Russia-Ukraine war: US top diplomat says Putin's attacks on Ukraine's energy infrastructure will not divide allies
NATO deploys reserve troops for peacekeeping mission in Kosovo for training
The NATO alliance has deployed its reserve forces to Kosovo for training. The deployment of reserve troops in the area comes amidst fears of unrest between Pristina and the local Serb minority.
KFOR’s regional commander east, Colonel Christopher Samulski, told reporters at Camp Bondsteel that the alliance has deployed reserves brought to Kosovo for training. Samulski explained that the deployment of reserves in NATO’s peacekeeping mission in Kosovo is “part of normal contingency planning.”
While Samulski did not disclose specific numbers of reserve troops in Kosovo, Samulski said the troops were a “battalion-size” unit, which would usually make up between 500 to 1000 troops.
Samulski stressed that the reserves were brought to Kosovo for training.
“The First Fuseliers from the UK are here as the strategic reserve, which is a normal rehearsal of their entrance and integration in normal operations,” said Samulski, referring to the British infantry unit. Samulski also said the peacekeeping mission could also use reserves out of Kosovo.
KFOR’s deputy commander said Tuesday that NATO is not ruling out fresh tensions between Kosovo and Serbia as the deadline is approaching for Kosovo’s license plate rule for local Serbs in the north.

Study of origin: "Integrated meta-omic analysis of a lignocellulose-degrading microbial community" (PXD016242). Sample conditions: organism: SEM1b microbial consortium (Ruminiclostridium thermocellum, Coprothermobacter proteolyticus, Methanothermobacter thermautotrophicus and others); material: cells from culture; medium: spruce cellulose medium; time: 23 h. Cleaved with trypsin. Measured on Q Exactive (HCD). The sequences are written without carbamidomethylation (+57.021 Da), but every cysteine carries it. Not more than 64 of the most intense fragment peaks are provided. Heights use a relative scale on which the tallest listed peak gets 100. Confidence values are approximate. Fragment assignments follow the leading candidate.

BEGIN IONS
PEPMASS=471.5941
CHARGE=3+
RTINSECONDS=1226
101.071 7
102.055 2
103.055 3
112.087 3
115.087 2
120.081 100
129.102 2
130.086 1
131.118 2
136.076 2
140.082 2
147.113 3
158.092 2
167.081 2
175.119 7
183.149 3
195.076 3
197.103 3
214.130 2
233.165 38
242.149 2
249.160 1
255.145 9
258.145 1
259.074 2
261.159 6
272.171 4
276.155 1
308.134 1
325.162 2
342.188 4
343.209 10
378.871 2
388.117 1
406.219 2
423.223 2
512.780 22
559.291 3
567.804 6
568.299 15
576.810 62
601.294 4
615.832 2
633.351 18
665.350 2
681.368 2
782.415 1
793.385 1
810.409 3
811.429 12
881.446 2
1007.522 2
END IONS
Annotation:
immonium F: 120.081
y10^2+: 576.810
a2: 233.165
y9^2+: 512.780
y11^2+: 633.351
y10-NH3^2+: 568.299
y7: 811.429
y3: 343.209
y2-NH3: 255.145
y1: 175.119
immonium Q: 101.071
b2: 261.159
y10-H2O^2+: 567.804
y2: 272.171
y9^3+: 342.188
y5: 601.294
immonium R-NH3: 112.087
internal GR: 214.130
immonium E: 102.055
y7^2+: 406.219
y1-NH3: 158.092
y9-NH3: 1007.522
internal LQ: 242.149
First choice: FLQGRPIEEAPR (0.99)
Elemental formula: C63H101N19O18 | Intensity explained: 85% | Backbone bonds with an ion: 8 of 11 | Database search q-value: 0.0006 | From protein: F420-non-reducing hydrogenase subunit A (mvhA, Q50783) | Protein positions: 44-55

The commander added that the alliance was ready to deploy more troops to Kosovo should tensions between the nation and its Serb minority flare.
Serbs in Kosovo staged protests over the requirement that they must use Kosovan license plates, in flared tensions since NATO bombed Serbia to end its repression of Kosovo’s Albanian majority over 20 years ago.
Serbia does not recognize Kosovo’s independence that was declared in 2008, and Serbs in northern Kosovo only consider Serbia’s capital Belgrade as, the capital.
NATO’s Secretary-General Jens Stoltenberg said Wednesday that Vladimir Putin’s threat to use nuclear weapons after suffering losses in Ukraine was “dangerous and reckless rhetoric.” In an interview with Reuters, Stoltenberg said that Putin’s announcement for partial mobilization of Russian troops would only escalate the war and cost more lives.
However, Stoltenberg said that the order to partially mobilize reserve troops in Russia was proof that Putin made “a big mistake” when he ordered the invasion of Ukraine back in February. Stoltenberg added that the 30-nation alliance would stay calm and will not engage in the same type of rhetoric as Putin.